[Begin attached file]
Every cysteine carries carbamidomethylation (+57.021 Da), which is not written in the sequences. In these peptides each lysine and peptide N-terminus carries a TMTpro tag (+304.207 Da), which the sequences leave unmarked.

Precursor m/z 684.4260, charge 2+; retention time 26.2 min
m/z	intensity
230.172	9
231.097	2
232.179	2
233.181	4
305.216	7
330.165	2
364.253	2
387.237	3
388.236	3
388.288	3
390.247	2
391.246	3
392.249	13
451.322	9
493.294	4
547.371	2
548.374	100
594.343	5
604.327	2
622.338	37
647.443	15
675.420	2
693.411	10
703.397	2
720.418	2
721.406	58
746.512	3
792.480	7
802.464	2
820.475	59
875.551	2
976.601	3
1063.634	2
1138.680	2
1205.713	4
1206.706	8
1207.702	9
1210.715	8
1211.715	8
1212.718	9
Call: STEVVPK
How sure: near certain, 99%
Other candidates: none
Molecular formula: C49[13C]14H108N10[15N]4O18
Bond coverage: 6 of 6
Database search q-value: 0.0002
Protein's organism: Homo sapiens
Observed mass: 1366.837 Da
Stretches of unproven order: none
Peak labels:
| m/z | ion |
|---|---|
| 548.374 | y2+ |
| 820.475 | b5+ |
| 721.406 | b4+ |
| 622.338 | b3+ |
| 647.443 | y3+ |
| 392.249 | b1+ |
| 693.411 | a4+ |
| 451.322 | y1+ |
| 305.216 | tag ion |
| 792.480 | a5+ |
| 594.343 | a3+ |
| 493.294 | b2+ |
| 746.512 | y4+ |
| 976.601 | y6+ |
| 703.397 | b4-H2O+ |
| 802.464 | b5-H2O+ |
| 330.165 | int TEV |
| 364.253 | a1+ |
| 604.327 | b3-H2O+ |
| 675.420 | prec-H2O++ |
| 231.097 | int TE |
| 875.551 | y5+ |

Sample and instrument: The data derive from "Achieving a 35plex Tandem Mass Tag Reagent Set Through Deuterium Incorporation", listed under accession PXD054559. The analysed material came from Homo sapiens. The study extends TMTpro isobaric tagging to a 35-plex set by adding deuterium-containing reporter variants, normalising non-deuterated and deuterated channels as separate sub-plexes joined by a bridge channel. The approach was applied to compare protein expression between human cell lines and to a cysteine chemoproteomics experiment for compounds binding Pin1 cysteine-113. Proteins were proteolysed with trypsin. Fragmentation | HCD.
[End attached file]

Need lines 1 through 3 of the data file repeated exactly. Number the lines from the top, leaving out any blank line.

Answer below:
Every cysteine carries carbamidomethylation (+57.021 Da), which is not written in the sequences. In these peptides each lysine and peptide N-terminus carries a TMTpro tag (+304.207 Da), which the sequences leave unmarked.

Precursor m/z 684.4260, charge 2+; retention time 26.2 min
m/z	intensity